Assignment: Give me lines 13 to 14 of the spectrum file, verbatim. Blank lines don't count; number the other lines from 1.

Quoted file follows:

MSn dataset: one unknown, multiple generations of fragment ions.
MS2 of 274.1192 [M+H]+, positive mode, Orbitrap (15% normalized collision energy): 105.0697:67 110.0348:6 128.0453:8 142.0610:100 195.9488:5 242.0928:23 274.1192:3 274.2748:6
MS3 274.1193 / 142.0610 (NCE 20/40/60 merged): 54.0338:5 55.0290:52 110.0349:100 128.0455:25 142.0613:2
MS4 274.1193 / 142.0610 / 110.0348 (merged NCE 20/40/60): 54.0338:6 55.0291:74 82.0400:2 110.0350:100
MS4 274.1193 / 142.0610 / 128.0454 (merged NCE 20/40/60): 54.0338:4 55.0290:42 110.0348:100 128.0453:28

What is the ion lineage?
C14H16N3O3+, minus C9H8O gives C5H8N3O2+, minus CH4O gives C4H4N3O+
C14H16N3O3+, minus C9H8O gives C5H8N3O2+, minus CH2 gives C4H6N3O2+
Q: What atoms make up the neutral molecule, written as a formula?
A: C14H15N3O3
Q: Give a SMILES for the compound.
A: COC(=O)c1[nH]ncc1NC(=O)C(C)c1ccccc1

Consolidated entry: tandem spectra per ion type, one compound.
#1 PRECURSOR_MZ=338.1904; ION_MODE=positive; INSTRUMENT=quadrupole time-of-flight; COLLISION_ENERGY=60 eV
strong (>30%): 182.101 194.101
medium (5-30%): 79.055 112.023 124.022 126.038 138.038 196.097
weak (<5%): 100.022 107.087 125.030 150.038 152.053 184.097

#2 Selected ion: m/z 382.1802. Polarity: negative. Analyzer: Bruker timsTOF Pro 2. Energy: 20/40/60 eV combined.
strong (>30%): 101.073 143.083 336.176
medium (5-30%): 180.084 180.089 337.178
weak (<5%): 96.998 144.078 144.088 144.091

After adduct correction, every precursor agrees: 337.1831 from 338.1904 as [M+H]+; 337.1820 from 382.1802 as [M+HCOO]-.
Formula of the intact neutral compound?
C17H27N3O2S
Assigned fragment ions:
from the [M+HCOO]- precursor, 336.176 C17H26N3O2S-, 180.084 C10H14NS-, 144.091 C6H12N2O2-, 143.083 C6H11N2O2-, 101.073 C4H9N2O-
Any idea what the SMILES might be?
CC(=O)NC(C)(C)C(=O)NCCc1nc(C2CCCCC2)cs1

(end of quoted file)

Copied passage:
Consolidated entry: tandem spectra per ion type, one compound.
#1 PRECURSOR_MZ=338.1904; ION_MODE=positive; INSTRUMENT=quadrupole time-of-flight; COLLISION_ENERGY=60 eV